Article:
However, where the exigencies of the case are such that the ordinary methods of appeal may not prove adequate -- either in point of promptness or completeness, so that a partial if not a total failure of justice could result - a writ of certiorari may still be issued.[8] Other exceptions, Justice Florenz D. Regalado listed are as follows: (1) where the appeal does not constitute a speedy and adequate remedy (Salvadades vs. Pajarillo, et al., 78 Phil. 77), as where 33 appeals were involved from orders issued in a single proceeding which will inevitably result in a proliferation of more appeals (PCIB vs. Escolin, et al., L-27860 and 27896, Mar. 29, 1974); (2) where the orders were also issued either in excess of or without jurisdiction (Aguilar vs. Tan, L-23600, Jun 30, 1970, Cf. Bautista, et al. vs. Sarmiento, et al., L-45137, Sept. 231985); (3) for certain special consideration, as public welfare or public policy (See Jose vs. Zulueta, et al. -16598, May 31, 1961 and the cases cited therein); (4) where in criminal actions, the court rejects rebuttal evidence for the prosecution as, in case of acquittal, there could be no remedy (People vs. Abalos, L029039, Nov. 28, 1968); (5) where the order is a patent nullity (Marcelo vs. De Guzman, et al., L-29077, June 29, 1982); and (6) where the decision in the certiorari case will avoid future litigations (St. Peter Memorial Park, Inc. vs. Campos, et al., L-38280, Mar. 21, 1975).[9] [Emphasis supplied.]
2009-09-11
PERALTA, J.
At the outset, it must be pointed out that the special civil action for certiorari under Rule 65 of the Rules of Court[8] is a remedy designed only for the correction of errors of jurisdiction or grave abuse of discretion amounting to lack or excess of jurisdiction.[9] In this case, it is undisputed that the RTC has jurisdiction over the petition for rehabilitation under Section 2, Rule 3 of the Interim Rules of Procedure on Corporate Rehabilitation (2000).[10]
2009-04-02
BRION, J.
Jurisprudence has defined grave abuse of discretion to mean the capricious or whimsical exercise of judgment that is so patent and gross as to amount to an evasion of positive duty or a virtual refusal to perform a duty enjoined by law, or to act at all in contemplation of law, as where the power is exercised in an arbitrary and despotic manner by reason of passion or hostility.[24]
2008-11-27
CHICO-NAZARIO, J.
The writ of certiorari issues for the correction of errors of jurisdiction only or grave abuse of discretion amounting to lack or excess of jurisdiction. It cannot be legally used for any other purpose. Its function is only to keep the inferior court within the bounds of its jurisdiction or to prevent it from committing such a grave abuse of discretion amounting to lack or excess of jurisdiction. It may issue only when the following requirements are alleged in the petition and established: (1) the writ is directed against a tribunal, a board or any officer exercising judicial or quasi-judicial functions; (2) such tribunal, board or officer has acted without or in excess of jurisdiction, or with grave abuse of discretion amounting to lack or excess of jurisdiction; and (3) there is no appeal or any plain, speedy and adequate remedy in the ordinary course of law. Excess of jurisdiction as distinguished from absence of jurisdiction, means that an act, though within the general power of a tribunal, a board or an officer is not authorized, and is invalid with respect to the particular proceeding, because the conditions which alone authorize the exercise of the general power in respect of it are wanting. "Without jurisdiction" means lack or want of legal power, right or authority to hear and determine a cause or causes, considered either in general or with reference to a particular matter. It means lack of power to exercise authority.[39]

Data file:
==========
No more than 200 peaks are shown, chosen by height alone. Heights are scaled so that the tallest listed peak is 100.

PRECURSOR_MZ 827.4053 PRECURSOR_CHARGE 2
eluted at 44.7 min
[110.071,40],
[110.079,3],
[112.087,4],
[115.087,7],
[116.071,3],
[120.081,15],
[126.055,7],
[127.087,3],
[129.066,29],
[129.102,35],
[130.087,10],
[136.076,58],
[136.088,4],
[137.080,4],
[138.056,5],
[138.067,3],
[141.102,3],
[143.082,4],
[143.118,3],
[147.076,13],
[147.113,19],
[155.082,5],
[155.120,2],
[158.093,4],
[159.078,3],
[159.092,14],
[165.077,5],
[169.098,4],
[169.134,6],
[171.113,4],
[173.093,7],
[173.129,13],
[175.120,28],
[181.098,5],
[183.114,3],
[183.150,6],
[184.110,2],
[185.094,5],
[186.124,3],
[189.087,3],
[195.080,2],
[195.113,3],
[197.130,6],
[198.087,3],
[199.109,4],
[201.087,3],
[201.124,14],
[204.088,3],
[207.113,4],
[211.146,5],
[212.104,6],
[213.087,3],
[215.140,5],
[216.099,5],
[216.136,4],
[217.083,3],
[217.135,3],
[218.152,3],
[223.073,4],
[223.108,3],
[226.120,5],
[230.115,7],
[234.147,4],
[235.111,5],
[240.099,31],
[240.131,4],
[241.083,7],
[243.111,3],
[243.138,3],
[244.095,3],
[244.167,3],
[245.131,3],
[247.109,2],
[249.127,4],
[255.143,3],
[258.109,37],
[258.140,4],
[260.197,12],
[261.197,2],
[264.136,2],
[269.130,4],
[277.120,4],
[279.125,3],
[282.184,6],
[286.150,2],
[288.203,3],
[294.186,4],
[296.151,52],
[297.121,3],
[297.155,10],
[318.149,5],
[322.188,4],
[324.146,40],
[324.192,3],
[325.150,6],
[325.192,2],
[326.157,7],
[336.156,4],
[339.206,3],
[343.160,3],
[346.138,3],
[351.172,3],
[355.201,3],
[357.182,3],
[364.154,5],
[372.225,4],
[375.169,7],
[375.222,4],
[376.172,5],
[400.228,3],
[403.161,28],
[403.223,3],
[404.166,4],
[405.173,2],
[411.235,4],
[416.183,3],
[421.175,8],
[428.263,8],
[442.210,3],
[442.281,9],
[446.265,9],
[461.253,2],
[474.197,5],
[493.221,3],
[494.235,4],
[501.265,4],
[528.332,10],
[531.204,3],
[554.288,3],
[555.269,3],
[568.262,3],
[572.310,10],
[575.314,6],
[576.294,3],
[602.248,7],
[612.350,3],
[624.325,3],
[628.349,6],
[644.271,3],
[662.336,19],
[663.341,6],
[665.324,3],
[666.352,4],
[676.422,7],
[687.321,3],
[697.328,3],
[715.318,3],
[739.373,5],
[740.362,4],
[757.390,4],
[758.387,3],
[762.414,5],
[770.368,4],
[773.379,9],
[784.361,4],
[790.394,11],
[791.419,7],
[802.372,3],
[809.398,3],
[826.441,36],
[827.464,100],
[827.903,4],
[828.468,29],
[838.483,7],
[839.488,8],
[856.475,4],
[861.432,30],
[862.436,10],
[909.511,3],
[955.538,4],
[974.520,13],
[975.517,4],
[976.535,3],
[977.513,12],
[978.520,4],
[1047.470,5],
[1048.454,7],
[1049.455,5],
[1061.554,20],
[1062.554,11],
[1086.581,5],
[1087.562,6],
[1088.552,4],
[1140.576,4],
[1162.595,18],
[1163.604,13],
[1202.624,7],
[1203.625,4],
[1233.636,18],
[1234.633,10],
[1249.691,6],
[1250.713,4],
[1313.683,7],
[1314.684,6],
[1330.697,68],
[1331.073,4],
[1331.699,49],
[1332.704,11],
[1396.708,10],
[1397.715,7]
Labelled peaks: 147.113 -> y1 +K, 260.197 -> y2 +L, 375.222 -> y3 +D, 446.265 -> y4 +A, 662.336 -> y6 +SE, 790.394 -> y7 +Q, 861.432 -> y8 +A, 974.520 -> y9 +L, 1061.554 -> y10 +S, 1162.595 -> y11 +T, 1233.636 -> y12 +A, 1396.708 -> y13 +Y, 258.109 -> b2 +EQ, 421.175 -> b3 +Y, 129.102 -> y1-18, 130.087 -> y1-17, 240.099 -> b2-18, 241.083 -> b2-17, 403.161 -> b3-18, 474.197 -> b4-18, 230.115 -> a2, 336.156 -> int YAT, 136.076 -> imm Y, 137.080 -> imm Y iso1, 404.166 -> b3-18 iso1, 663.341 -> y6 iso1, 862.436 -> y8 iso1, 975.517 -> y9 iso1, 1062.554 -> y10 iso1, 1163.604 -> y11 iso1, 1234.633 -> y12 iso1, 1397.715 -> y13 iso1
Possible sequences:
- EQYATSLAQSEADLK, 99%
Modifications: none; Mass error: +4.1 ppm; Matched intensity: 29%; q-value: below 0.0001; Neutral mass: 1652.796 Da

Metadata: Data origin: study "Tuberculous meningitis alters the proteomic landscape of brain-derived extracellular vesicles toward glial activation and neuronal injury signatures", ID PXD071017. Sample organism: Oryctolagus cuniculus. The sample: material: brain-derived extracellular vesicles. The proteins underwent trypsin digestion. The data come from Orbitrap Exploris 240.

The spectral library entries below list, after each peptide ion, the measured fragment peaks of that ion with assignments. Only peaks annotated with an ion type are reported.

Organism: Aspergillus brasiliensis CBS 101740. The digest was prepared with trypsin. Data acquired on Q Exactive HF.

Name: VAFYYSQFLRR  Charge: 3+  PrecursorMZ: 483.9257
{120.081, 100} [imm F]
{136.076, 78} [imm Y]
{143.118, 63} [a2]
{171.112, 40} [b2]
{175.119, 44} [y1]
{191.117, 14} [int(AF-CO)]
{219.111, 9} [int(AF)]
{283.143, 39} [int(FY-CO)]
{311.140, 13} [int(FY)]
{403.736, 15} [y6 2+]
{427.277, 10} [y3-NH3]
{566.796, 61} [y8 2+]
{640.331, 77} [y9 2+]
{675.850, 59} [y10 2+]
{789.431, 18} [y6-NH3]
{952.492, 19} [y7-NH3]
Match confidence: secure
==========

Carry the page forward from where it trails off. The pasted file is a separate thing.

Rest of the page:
2008-06-30
LEONARDO-DE CASTRO, J.
It is an elementary principle that a petition for certiorari under Rule 65 cannot be used if the proper remedy is appeal. Being an extraordinary remedy, a party can only avail himself of certiorari, if there is no appeal, or any plain, speedy, and adequate remedy in the ordinary course of law.[13] Here, appeal is the correct mode but was not seasonably utilized by the petitioner. Resort to this petition for certiorari is, therefore, improper because certiorari cannot be used as a substitute for a lost remedy of appeal.[14] Petitions for certiorari are limited to resolving only errors of jurisdiction. It is not to stray at will and resolve questions or issues beyond its competence such as errors of judgment. For, it is basic that certiorari under Rule 65 is a remedy narrow in scope and inflexible in character. It is not a general utility tool in the legal workshop.[15] It offers only a limited form of review. Its principal function is to keep an inferior tribunal within its jurisdiction. It can be invoked only for an error of jurisdiction, that is, one where the act complained of was issued by the court, officer or a quasi-judicial body without or in excess of jurisdiction, or with grave abuse of discretion which is tantamount to lack or in excess of jurisdiction. It is not to be used for any other purpose, such as to cure errors in proceedings or to correct erroneous conclusions of law or fact, as what petitioner would like the Court to venture into. A petition for certiorari not being the proper remedy to correct errors of judgment as alleged in the instant case, the herein petition should be dismissed pursuant to SC Circular No. 2-90.[16]